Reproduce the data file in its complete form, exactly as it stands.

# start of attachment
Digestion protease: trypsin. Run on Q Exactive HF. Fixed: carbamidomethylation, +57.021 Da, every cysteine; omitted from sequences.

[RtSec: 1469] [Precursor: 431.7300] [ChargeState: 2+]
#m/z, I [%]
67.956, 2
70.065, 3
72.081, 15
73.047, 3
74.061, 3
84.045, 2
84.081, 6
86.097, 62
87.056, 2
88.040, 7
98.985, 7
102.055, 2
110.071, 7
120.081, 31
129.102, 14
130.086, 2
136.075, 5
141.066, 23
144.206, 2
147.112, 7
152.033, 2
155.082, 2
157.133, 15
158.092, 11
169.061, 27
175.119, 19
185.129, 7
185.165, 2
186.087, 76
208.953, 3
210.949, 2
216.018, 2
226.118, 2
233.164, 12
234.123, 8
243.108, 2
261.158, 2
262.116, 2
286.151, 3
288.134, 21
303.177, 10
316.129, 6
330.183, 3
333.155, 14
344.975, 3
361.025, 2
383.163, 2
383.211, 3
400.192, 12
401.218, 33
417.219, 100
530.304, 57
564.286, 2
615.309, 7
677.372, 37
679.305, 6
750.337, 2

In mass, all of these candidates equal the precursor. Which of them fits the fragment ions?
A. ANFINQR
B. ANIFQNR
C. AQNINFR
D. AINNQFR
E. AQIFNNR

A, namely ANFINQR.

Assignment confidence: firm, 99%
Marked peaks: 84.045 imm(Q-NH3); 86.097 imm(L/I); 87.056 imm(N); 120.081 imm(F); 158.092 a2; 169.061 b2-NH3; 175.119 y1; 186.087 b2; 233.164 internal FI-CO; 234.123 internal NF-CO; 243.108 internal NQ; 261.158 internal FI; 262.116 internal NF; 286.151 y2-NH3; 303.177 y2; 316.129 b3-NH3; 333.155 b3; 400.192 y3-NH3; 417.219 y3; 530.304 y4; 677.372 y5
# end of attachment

Digestion protease: trypsin. Run on Q Exactive HF. Fixed: carbamidomethylation, +57.021 Da, every cysteine; omitted from sequences.

[RtSec: 1469] [Precursor: 431.7300] [ChargeState: 2+]
#m/z, I [%]
67.956, 2
70.065, 3
72.081, 15
73.047, 3
74.061, 3
84.045, 2
84.081, 6
86.097, 62
87.056, 2
88.040, 7
98.985, 7
102.055, 2
110.071, 7
120.081, 31
129.102, 14
130.086, 2
136.075, 5
141.066, 23
144.206, 2
147.112, 7
152.033, 2
155.082, 2
157.133, 15
158.092, 11
169.061, 27
175.119, 19
185.129, 7
185.165, 2
186.087, 76
208.953, 3
210.949, 2
216.018, 2
226.118, 2
233.164, 12
234.123, 8
243.108, 2
261.158, 2
262.116, 2
286.151, 3
288.134, 21
303.177, 10
316.129, 6
330.183, 3
333.155, 14
344.975, 3
361.025, 2
383.163, 2
383.211, 3
400.192, 12
401.218, 33
417.219, 100
530.304, 57
564.286, 2
615.309, 7
677.372, 37
679.305, 6
750.337, 2

In mass, all of these candidates equal the precursor. Which of them fits the fragment ions?
A. ANFINQR
B. ANIFQNR
C. AQNINFR
D. AINNQFR
E. AQIFNNR

A, namely ANFINQR.

Assignment confidence: firm, 99%
Marked peaks: 84.045 imm(Q-NH3); 86.097 imm(L/I); 87.056 imm(N); 120.081 imm(F); 158.092 a2; 169.061 b2-NH3; 175.119 y1; 186.087 b2; 233.164 internal FI-CO; 234.123 internal NF-CO; 243.108 internal NQ; 261.158 internal FI; 262.116 internal NF; 286.151 y2-NH3; 303.177 y2; 316.129 b3-NH3; 333.155 b3; 400.192 y3-NH3; 417.219 y3; 530.304 y4; 677.372 y5